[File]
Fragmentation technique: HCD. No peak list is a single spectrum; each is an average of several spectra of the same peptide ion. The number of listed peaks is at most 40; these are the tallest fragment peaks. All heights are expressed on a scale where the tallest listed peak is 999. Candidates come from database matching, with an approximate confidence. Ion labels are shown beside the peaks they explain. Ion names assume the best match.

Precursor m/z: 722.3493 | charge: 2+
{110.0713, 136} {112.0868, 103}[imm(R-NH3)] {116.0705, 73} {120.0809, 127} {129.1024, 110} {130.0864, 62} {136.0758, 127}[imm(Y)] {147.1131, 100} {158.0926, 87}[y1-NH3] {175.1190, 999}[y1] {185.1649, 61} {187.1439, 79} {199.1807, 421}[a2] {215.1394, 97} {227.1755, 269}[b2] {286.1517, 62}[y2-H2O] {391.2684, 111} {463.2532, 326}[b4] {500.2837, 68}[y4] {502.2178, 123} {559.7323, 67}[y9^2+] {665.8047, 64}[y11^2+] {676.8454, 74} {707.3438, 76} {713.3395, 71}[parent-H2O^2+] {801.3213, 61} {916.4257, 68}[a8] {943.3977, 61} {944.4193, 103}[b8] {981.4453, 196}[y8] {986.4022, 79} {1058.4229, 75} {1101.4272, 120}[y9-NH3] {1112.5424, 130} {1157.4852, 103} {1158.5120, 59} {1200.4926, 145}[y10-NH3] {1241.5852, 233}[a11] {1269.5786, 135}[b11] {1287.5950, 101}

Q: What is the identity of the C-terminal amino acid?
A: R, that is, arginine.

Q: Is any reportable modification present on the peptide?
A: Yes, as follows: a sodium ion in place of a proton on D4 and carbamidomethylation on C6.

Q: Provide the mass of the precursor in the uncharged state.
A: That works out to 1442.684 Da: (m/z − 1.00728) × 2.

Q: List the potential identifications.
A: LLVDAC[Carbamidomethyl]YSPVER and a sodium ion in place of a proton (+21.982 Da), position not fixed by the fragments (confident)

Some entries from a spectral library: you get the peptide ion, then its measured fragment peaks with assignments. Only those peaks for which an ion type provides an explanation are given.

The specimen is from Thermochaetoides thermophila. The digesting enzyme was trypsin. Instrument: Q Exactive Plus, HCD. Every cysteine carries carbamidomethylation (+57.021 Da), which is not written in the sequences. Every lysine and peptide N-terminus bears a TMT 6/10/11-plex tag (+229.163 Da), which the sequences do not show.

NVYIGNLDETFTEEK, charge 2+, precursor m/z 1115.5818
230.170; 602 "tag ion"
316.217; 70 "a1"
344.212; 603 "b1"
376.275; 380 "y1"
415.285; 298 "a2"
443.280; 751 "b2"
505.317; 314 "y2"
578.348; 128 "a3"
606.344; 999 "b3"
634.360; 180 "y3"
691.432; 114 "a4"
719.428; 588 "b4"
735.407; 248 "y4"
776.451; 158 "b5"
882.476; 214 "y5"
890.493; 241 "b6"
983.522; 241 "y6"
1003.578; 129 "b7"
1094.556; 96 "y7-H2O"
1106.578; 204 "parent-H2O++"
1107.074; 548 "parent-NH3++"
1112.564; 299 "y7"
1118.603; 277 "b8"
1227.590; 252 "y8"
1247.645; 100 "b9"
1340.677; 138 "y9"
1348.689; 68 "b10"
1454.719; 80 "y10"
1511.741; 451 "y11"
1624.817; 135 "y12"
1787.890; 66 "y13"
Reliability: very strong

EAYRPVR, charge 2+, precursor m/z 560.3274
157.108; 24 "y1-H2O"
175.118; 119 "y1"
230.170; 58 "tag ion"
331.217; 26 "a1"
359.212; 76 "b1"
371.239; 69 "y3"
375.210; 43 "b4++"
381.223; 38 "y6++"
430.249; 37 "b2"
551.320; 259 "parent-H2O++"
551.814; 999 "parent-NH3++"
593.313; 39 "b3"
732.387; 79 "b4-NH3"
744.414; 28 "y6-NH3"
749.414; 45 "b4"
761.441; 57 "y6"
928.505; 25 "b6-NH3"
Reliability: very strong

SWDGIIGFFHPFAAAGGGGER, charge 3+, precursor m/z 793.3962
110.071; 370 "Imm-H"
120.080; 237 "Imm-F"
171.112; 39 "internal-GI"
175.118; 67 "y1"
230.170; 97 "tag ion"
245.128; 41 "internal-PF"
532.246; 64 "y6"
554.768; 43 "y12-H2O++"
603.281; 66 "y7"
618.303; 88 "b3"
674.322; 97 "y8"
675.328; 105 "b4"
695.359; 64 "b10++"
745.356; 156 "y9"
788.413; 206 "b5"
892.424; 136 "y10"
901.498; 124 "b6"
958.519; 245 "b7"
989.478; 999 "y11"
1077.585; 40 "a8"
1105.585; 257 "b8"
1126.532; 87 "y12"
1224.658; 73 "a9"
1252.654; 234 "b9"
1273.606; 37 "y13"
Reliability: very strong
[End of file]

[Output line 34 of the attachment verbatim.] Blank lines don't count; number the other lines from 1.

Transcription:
1106.578; 204 "parent-H2O++"